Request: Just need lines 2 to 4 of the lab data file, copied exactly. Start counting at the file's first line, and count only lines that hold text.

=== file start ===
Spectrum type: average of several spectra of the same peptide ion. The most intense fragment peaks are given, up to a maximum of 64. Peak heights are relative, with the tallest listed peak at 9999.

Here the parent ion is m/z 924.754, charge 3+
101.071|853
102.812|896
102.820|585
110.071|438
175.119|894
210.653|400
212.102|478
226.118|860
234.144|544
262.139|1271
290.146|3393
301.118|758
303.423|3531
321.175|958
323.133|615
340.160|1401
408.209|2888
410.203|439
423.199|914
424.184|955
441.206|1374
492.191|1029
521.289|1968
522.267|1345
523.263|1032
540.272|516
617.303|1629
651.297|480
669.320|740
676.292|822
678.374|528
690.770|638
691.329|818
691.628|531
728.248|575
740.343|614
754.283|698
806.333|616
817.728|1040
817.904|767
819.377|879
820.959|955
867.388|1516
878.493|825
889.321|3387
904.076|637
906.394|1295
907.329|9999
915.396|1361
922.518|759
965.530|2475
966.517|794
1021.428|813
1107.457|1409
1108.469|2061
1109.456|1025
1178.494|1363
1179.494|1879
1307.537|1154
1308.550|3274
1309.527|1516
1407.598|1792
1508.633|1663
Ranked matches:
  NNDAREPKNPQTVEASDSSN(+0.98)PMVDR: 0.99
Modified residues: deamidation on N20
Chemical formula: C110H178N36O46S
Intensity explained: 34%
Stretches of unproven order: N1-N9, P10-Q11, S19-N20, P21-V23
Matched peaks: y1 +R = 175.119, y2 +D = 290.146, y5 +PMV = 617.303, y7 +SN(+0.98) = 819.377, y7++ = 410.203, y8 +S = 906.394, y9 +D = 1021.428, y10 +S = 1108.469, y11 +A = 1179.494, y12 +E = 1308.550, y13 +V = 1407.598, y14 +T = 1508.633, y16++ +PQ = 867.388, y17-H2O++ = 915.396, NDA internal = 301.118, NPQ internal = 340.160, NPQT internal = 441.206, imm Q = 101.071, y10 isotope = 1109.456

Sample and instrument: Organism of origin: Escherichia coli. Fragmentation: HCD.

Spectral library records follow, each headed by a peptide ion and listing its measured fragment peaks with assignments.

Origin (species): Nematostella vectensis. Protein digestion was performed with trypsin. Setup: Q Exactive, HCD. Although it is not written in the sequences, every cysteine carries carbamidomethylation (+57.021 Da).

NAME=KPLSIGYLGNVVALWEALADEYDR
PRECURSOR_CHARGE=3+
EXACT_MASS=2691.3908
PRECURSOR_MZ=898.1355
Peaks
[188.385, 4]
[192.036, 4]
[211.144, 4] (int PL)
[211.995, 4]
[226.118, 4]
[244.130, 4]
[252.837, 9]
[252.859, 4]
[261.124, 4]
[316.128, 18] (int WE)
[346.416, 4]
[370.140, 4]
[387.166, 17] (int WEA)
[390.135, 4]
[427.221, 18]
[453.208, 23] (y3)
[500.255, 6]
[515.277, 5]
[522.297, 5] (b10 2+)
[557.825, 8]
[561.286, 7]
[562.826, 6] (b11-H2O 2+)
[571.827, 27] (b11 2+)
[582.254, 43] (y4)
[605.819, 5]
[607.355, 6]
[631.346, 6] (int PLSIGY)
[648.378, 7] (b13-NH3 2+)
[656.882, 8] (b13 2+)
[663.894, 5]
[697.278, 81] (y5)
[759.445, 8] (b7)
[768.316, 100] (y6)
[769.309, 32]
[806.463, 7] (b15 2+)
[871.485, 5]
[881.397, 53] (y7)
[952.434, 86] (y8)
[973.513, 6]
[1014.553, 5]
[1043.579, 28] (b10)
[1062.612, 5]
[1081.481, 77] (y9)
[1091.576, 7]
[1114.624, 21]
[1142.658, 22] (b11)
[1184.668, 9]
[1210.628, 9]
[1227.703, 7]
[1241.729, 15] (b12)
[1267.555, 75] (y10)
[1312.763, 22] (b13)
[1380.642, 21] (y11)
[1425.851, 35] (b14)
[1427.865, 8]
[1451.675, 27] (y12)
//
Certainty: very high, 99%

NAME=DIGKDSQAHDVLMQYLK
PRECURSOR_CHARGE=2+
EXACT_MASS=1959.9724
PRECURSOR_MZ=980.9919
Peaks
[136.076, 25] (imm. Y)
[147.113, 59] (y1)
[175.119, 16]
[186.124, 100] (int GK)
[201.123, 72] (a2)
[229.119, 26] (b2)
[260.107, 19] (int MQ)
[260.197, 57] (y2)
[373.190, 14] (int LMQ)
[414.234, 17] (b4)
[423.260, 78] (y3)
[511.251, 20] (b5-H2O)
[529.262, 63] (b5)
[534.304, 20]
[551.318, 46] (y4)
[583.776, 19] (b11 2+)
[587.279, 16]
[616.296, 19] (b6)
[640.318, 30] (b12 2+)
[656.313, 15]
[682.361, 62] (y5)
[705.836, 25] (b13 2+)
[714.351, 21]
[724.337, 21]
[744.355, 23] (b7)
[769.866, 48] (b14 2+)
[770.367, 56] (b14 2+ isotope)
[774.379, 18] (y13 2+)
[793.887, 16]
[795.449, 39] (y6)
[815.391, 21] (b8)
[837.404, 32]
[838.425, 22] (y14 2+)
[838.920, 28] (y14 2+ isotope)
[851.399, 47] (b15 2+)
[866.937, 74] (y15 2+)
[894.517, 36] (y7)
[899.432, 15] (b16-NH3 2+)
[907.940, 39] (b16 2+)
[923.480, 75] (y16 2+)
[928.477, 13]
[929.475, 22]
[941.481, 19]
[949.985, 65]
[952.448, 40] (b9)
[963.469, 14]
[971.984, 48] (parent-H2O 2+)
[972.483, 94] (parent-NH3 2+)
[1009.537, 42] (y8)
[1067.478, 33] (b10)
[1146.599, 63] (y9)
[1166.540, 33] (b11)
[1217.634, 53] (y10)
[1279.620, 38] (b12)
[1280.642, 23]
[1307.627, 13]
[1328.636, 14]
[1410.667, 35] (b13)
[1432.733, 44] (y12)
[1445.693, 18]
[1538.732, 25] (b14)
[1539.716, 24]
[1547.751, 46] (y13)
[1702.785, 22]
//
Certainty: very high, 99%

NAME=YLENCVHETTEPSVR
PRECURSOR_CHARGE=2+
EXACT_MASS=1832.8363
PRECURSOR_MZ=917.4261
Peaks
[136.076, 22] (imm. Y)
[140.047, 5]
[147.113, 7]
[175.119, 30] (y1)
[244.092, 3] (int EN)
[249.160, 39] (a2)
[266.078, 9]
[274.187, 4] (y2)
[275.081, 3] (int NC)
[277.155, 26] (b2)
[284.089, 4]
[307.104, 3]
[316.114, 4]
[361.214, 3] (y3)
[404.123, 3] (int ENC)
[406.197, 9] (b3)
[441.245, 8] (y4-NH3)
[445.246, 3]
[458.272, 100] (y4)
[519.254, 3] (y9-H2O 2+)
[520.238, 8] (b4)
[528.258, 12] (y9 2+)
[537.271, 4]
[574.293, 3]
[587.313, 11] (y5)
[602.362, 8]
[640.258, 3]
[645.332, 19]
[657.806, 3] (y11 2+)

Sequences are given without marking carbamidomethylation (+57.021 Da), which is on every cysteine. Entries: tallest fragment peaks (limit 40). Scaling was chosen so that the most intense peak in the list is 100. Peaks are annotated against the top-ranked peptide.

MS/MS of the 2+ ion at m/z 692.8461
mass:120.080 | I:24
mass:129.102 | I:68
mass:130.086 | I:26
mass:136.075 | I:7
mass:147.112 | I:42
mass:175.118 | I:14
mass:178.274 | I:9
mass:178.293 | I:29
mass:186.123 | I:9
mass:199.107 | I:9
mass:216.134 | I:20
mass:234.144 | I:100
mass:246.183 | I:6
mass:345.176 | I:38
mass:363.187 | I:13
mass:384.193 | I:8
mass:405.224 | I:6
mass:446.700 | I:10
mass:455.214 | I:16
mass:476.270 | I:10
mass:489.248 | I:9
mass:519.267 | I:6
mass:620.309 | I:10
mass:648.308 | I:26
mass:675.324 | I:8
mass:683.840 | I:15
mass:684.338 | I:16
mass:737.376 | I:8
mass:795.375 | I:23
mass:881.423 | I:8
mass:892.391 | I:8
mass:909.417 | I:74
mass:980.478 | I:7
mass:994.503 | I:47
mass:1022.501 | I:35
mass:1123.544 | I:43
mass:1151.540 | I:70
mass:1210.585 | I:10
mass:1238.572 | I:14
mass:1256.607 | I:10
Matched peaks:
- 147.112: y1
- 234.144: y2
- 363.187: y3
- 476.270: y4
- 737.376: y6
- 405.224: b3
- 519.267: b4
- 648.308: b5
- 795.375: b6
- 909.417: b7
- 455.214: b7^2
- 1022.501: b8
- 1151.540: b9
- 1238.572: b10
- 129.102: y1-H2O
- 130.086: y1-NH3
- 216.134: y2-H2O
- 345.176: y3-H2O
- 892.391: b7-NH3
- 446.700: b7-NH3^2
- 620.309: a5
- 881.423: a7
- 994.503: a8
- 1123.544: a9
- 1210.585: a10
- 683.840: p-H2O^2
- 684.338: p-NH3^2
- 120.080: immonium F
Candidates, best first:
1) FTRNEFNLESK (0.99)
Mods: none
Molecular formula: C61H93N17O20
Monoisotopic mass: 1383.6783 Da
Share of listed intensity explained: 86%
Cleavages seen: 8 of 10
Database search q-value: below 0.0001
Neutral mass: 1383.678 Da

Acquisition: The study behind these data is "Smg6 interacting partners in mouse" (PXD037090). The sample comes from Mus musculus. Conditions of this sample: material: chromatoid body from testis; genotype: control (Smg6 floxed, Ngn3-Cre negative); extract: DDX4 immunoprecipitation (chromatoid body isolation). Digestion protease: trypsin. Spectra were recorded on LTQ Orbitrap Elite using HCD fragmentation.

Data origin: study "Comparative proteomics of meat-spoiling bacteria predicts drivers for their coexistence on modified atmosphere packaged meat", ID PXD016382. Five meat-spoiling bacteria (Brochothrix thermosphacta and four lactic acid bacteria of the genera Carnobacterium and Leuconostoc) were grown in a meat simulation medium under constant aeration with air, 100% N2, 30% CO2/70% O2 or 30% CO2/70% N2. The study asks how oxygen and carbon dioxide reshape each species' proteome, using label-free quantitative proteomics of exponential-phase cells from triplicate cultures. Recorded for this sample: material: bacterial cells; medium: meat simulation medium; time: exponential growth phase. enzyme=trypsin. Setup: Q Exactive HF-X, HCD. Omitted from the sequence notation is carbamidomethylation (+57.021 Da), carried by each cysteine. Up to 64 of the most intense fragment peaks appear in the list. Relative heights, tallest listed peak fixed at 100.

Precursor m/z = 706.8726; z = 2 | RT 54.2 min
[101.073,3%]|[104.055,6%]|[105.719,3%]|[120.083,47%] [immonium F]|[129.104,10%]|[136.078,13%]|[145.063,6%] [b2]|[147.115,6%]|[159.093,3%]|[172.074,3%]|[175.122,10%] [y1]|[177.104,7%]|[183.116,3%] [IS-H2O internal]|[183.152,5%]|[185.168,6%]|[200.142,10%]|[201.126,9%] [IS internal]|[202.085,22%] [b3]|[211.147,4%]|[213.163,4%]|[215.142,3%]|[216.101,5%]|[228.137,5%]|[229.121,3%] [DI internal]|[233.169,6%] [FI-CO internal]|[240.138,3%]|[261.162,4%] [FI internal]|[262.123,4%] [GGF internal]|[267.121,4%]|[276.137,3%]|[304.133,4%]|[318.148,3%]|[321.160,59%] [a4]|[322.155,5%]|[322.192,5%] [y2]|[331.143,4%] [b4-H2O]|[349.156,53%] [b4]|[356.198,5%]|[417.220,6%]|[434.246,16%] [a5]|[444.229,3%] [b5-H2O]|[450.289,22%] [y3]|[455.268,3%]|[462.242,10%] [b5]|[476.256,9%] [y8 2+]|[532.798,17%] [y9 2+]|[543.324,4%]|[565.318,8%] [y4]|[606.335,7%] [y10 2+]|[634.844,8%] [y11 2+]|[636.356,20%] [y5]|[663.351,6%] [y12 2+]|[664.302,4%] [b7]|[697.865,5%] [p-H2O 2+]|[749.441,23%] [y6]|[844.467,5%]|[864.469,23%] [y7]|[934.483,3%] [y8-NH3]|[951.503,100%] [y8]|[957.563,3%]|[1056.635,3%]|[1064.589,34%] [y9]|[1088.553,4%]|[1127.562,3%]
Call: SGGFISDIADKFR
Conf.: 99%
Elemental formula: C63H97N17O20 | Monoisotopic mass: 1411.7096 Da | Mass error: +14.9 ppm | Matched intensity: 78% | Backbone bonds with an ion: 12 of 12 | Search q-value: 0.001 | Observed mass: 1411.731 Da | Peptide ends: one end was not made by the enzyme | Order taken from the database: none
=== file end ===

Here the parent ion is m/z 924.754, charge 3+
101.071|853
102.812|896